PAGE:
arranged for me to attend a boarding school close to where his sister lived.
He'd be back to see me during school vacations, and my aunt would keep an
eye on me in the meantime. I was a grown-up girl. I'd soon adjust. That was
the time I realized that he cared more about a bunch of old dead bones than
he did about me, his living daughter.
"Danu, Danu," said a stern voice in my ear. It was old Beecham again. What
did he want now?
"Have you been listening to anything that is going on in this lesson?"
"Yes, sir. Kittens. Ickle babies."
Mr. Beecham sighed and then went back to the front of the room. "Class
dismissed," he said.
I got up to go with the others.
"Not you, Harvey Jones. I want a word."
I slumped back down into my chair. I was very popular with the teachers at
this school. They were always keeping me back for "a word."
Mr. Beecham waited as the rest of the class filed out. A few of the girls
turned and stared at me and then whispered to each other. I stuck out my
tongue at them.
When the others had left, Mr. Beecham came and sat at the desk across
from me and looked at me with concern.
"So, Danu. How are you settling in?"
I shrugged. "Okay."
He sighed again. "And how's life at home?"
"Not at home . . ."
"Ah, yes, I meant your home now. I believe you're living with your aunt?"
I shrugged again. "Yeah."
"And are things all right there?"
"Yeah." I wasn't going to tell him the truth. There was no point. Nobody could
do anything to get me out of there.
Mr. Beecham coughed. "Well, Danu . . . I'm afraid we're going to have to do
something, aren't we? About your attitude."
I shifted my feet and looked out the window.
"Have you got any suggestions?" Mr. Beecham persisted. "And please look
at me when I'm talking to you."
I turned back to him. "Whatever."
" 'Whatever' is not an answer. I have your records from your past school,
Danu, so you don't fool me. You were a straight-A student, and now your
highest grade is a D. What are you going to do about it?"
"Work harder," I muttered. I had no intention of working harder. My plan was
to get expelled, and then with a bit of luck, I could go back to my old school.
Even if it meant living in the dog kennel with Snowy, I wouldn't mind.
Mr. Beecham stood up. "I hope so, Danu. I hope so. We're here to help, you
know, not hinder, so I'd appreciate a bit of effort on your part. And . . . I also
need to talk to you about . . . well, about your hair . . ."
"What about it?" I asked. It had taken me months to get it into decent
dreadlocks. Since my hair is fine and reddish blonde, it had taken weeks and
weeks of twirling and twirling before the coils stayed, but at last I was starting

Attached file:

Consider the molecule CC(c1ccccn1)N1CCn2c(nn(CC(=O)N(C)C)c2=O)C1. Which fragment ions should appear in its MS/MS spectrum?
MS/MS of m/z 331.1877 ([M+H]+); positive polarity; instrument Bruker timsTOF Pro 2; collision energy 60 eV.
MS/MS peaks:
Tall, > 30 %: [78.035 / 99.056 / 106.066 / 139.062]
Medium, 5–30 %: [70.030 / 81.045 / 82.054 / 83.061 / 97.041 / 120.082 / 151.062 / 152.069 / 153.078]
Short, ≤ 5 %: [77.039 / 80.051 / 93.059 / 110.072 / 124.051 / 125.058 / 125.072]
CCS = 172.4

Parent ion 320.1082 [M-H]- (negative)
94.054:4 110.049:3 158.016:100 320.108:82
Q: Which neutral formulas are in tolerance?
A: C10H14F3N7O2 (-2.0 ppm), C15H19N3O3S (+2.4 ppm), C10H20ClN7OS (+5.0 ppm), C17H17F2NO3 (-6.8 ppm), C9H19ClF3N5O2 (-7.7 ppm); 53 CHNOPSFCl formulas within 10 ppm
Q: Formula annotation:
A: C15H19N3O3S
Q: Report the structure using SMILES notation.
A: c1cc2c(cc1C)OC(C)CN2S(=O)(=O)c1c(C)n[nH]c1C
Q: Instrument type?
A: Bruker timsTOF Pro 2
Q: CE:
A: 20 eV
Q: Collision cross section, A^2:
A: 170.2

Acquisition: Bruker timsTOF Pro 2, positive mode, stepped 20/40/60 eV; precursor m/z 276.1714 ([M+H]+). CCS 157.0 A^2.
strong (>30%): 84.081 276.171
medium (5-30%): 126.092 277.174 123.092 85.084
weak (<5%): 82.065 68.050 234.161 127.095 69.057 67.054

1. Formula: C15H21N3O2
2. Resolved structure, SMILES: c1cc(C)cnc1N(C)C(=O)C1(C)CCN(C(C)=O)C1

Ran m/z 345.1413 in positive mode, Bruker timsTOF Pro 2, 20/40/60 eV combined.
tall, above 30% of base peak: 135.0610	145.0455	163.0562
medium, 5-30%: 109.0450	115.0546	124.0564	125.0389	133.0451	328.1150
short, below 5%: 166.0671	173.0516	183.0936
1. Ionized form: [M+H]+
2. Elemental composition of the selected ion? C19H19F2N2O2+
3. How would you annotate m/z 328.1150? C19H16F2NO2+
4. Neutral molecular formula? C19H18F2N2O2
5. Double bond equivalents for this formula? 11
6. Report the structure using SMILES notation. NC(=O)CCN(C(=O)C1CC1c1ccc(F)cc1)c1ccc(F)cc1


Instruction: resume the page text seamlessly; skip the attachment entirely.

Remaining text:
to look the part. I'd even wound some green and pink yarn through some of
them. My dreadlocks were part of my plan. I had to look like a rebel as well
as act like one.
"Well . . . don't you ever comb it?"
"But that can't be hygienic."
I shrugged. "Is there a rule that says I can't wear my hair like this?"
"So what's the problem?"
"It makes you look, well, how can I put this . . . rather unkempt."
"Do you tell other girls how to wear their hair?"
"No. I don't make a habit of it."
"Okay, then. Can I go now?"
Mr. Beecham sighed. "I suppose so."
I made my way out of the school and through the playground to the bus stop.
Girls were still hanging around, chatting and laughing. I kept my head down. I
wished that I had a friend here. I wished that I had someone's house where I
could go to and hang out in, gossiping about the day, about other kids. But
no, the only place I had to go back to was the prison of an apartment where I
lived with my aunt, the warden.
She lives in a small apartment on the fifteenth floor of a tall building in a new
development area. No grass, no trees, no animals, and no outside space
except for a tiny balcony with one dead plant on it. Aunt Esme earns good
money at her job, but she chooses to live in this no man's land because it's
close to her office. Okay for her since she's never home. I felt like I was
suffocating there. There's nothing to do. Nowhere to go; it's not safe out after
dark because of its proximity to a rough neighborhood.
I was going to end up like that poor geranium on the balcony. Dead.
I caught the bus and sat looking out at the gloomy winter's night. We'd
turned the clocks back last week, so it was dark early. On the street, people
were huddled in their coats, rushing to get home out of the cold. I got off at
the square where Aunt Esme lives and sloped over to her building. Up the
steps, through the door, into the elevator that smelled damp, like boiled <...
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Book Description Macmillan Children's Books, 2009. Paperback. Book Condition: New. book. Bookseller Inventory # M0330510258